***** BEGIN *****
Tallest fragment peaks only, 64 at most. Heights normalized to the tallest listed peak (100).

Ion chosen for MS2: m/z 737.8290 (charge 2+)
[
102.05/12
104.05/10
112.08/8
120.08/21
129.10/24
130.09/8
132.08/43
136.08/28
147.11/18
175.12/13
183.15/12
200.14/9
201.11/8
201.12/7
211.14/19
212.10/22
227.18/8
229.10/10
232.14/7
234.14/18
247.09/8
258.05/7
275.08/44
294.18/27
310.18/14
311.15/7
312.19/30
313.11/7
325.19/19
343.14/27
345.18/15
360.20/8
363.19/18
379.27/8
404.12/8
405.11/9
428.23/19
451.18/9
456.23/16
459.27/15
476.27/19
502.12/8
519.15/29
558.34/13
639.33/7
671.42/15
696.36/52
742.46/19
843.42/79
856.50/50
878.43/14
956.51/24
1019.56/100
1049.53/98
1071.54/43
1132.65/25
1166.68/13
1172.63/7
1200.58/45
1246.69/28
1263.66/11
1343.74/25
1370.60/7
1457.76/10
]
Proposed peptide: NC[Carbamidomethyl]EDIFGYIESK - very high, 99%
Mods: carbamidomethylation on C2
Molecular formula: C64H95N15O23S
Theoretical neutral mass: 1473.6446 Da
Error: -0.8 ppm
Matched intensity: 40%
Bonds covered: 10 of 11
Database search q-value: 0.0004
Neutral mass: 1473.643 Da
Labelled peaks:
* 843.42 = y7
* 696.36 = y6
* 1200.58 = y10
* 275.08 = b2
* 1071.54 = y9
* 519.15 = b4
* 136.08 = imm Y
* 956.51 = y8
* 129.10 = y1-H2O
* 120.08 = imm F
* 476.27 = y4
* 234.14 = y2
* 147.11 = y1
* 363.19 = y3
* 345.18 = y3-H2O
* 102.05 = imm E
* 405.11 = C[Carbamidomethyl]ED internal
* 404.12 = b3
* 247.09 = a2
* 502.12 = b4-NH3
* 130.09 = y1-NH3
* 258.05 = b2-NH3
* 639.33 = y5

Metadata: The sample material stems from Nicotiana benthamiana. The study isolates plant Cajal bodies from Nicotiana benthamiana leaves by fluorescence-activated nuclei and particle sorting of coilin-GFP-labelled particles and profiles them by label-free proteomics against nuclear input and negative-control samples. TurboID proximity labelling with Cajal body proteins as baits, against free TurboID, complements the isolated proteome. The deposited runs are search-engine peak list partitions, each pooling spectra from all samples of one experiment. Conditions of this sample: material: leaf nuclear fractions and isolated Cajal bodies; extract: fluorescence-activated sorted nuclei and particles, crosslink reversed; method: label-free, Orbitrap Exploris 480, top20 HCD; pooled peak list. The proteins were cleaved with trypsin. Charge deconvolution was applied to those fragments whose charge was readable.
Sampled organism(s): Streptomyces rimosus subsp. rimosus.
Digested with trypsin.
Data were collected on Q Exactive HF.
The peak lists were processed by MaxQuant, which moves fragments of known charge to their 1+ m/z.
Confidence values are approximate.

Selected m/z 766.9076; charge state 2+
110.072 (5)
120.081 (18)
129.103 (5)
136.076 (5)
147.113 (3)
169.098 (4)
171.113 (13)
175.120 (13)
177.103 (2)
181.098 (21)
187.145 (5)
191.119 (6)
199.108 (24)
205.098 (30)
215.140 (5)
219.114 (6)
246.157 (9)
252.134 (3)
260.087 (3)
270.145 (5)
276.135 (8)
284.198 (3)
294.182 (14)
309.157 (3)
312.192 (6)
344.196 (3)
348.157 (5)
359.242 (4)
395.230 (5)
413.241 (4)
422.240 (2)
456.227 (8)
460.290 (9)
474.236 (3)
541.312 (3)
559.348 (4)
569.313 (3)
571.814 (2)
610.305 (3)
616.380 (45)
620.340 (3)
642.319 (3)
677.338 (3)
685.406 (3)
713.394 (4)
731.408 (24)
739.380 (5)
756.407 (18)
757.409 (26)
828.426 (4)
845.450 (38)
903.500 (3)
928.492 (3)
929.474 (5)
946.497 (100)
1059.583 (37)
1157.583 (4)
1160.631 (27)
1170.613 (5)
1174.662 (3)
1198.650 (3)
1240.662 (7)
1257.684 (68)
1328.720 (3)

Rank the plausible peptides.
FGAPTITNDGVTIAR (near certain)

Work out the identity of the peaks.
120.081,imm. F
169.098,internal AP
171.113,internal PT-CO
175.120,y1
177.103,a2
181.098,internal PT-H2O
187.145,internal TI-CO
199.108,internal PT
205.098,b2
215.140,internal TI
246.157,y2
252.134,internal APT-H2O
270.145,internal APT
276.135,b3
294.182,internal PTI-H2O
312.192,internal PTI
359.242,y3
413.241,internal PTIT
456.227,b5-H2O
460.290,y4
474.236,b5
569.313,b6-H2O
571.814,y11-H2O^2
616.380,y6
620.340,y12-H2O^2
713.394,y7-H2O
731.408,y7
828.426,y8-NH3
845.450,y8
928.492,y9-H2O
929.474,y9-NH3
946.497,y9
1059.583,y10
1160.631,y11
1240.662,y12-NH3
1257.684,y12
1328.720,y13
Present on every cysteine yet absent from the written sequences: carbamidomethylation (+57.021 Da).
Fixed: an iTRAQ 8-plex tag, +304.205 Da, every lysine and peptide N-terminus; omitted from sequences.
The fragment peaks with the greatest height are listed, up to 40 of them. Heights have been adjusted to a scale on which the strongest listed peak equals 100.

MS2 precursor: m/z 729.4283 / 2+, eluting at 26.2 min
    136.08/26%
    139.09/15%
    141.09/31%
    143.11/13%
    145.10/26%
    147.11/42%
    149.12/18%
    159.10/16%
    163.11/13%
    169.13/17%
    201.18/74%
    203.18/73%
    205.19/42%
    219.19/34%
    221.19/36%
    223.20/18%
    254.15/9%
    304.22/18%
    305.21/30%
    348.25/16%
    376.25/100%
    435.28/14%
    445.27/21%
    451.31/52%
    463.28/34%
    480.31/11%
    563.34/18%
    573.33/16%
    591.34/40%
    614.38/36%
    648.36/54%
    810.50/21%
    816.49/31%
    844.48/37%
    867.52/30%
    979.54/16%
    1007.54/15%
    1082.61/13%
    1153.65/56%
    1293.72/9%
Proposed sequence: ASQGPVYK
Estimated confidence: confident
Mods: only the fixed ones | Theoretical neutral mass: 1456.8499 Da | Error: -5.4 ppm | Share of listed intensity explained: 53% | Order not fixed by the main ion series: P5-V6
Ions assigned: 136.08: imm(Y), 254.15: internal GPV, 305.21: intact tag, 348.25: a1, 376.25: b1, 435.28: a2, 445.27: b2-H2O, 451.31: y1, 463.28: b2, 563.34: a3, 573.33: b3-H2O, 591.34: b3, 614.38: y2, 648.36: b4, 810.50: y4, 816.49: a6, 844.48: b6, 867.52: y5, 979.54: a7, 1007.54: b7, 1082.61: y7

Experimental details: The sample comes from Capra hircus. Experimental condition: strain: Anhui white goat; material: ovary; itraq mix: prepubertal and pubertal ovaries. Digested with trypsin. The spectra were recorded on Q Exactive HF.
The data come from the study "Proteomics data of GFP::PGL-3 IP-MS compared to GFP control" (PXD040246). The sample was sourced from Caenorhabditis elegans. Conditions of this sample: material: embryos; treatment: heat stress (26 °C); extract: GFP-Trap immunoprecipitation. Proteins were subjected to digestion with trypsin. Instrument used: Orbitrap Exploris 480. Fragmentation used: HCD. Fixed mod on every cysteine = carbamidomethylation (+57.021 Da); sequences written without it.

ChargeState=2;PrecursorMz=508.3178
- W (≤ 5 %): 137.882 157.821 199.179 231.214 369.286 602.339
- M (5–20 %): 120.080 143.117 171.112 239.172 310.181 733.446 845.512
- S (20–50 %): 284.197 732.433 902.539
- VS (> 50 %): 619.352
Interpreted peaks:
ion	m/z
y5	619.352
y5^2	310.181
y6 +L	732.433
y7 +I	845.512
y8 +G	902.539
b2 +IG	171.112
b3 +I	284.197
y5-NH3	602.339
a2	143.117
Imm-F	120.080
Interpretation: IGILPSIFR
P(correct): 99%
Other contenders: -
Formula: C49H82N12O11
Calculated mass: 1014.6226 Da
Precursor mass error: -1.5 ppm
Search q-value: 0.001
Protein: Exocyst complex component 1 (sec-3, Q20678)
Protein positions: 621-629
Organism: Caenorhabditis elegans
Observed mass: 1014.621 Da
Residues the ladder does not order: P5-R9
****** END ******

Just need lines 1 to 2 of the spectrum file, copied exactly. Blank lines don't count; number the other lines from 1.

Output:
Tallest fragment peaks only, 64 at most. Heights normalized to the tallest listed peak (100).

Ion chosen for MS2: m/z 737.8290 (charge 2+)